History of Casa Labia
Count Natale Labia was born in 1877 in the little town of Cerignola, near Foggia in Italy. He joined the Italian Foreign Service 1906 and in 1916 he was transferred as Italian Consul to Johannesburg where he met Ida, daughter of the mining pioneer Sir J.B. Robinson whom he married in 1921. Early into their marriage, the Count was appointed Italy’s first minister plenipotentiary and following “JB’s” death in 1929, Count & Countess Labia decided to build a home of their own at Muizenberg on ground which, in the distant past, had been the site of an old battery set up to protect False Bay from hostile and marauding ships.
From the start the house was intended to be not merely a family home, but also the Italian Legation, the official residence of Italy’s diplomatic representative in South Africa. As such it had to be essentially Italian in style and character. In particular it was to reflect the spirit of 18th century Venice, it was to be a Cape version of the Palazzo Labia. The man chosen to draw up the plans for the house was the well-known Cape Town architect, the late Fred Glennie.
The interior fittings – the furniture, chandeliers, mirrors, ceiling panels and wall fabrics – were imported from Venice. To ensure that the work was carried out in authentic Venetian style, the Count arranged for an interior decorator to be brought from Italy. The decorator, an excitable and voluble Venetian by the name of Angelo Zaniol, arrived in Cape Town early in 1930 and remained there for the rest of his life. As well as being an experienced decorator, Angelo was a competent artist, one of his few surviving works being the still life that hangs in the dining room at Casa Labia.
The building of the house began in 1929 and was eventually completed in 1930. One of the first receptions was in the honour of the King of Italy’s birthday on November 12 of that year. As Count Natale Labia’s diplomatic projects progressed, and as his circle of friends expanded, he began to play an increasingly significant role both in political and economic spheres. Casa Labia came to be a meeting place for statesmen, academics and businessmen from all over the country such as Nicolaas Christiaan Havenga, South Africa’s Minister of Finance from 1924 to 1939, and Isidore William Schlesinger, the well-known entrepreneur and businessman.
With Mussolini’s invasion of the independent African state of Abyssinia and the South African threat of sanctions against Italy, the strain on Count Natale Labia was to prove too great and he died of a stress-related heart-attack in January 1936. In recognition of his long association with South Africa, the Government generously provided a state funeral. It was an impressive affair, with a military band and a long procession of cars and curious onlookers. Writing of the Count the Cape Times commented: “He liked our country and he liked its people and it may equally be said that they liked him, for he was a man natural goodness of heart and of charming hospitality.” And The Cape Argus commented, “Count Labia’s public spirit and generosity are known to every Italian in the Union and to many who are not Italian. He fathered the community in South Africa and helped their children to go to see Italy. He inspired many a good work which no doubt will be continued even though he himself has gone”.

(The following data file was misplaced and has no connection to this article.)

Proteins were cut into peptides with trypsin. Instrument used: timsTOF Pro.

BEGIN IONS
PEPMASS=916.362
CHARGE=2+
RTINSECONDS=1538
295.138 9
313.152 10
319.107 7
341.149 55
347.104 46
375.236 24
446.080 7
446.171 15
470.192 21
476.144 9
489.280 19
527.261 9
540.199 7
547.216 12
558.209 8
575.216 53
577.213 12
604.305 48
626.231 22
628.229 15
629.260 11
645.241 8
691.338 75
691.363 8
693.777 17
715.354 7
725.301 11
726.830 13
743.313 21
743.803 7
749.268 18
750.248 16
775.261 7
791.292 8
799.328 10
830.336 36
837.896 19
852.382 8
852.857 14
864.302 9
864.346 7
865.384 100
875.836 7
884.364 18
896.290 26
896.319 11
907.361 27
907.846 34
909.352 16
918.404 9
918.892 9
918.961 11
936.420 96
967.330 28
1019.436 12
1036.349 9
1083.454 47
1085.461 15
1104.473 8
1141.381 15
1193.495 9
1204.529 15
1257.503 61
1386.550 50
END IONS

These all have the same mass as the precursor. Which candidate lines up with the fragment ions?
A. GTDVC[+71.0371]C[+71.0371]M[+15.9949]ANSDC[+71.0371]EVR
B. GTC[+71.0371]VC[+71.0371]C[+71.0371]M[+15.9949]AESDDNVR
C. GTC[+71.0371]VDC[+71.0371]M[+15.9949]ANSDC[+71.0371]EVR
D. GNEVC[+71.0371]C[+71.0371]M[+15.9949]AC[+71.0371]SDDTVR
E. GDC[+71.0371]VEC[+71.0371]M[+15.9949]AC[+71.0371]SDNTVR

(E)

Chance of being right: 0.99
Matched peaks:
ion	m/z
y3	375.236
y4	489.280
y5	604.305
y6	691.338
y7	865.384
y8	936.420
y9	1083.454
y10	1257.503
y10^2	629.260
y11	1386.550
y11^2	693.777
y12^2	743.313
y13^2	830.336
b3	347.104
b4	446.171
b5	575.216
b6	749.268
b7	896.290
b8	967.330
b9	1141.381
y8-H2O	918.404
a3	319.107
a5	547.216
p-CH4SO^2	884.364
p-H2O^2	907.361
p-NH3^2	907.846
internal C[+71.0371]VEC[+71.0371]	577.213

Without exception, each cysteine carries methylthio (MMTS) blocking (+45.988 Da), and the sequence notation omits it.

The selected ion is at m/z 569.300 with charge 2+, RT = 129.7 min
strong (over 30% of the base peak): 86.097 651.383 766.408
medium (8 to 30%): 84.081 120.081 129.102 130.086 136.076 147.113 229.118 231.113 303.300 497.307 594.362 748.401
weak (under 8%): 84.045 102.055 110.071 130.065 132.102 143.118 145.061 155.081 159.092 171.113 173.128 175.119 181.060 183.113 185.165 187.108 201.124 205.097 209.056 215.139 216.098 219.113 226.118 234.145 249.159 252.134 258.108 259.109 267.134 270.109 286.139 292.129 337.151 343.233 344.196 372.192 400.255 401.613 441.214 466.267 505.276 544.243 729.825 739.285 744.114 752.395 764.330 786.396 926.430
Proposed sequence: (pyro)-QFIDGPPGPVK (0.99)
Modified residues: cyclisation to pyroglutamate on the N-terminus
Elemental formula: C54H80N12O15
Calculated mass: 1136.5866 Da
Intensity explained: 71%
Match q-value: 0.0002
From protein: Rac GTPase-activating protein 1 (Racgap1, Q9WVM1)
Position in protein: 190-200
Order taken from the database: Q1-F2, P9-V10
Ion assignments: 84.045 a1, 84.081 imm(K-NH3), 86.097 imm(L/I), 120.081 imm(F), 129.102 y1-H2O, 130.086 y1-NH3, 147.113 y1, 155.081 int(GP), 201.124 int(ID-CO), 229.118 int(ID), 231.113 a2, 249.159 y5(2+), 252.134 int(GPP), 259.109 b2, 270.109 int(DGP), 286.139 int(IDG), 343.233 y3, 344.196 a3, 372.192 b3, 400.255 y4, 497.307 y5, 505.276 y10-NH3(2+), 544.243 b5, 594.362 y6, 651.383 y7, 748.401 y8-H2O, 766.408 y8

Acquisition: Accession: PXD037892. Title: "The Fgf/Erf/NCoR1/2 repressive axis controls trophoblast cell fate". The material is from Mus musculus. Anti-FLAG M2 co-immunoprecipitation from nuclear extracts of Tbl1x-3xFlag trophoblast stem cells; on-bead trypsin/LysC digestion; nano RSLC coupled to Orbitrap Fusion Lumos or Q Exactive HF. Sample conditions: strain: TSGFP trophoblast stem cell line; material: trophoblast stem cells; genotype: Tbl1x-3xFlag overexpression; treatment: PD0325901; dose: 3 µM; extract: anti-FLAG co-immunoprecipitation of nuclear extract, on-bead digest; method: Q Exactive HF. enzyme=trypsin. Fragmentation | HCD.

After the funeral Ida Labia took her two sons to live at Hawthornden, Wynberg and refused for a time to set foot in Casa Labia. But in later years she would take her family there for the summer holidays. After Ida’s death in 1961 the house stood empty once more – and a little later, The Fort was leased to the Canadian Government as their embassy in Cape Town and it was subsequently leased for many years to the Argentine Government.
A new phase began in 1985 with the joint decision on the part of the Department of National Education, the Director of the South African National Gallery, Dr Raymond van Niekerk, and the Treasury, to preserve Casa Labia and to open it to the public as a museum and cultural centre. The brief converting Casa Labia into a satellite museum of the South African National Gallery was given in July 1985. Construction commenced in May 1987 and the work was completed in March 1988.
Twenty years later, in 2008, Count Luccio Labia (son of Count Natale Labia) regained ownership of the property, and it was with assistance from his daughter, Antonia Labia Hardres-Williams that the house was lovingly restored to its original glory and opened as a multi-functional cultural centre and up-market venue in May 2010.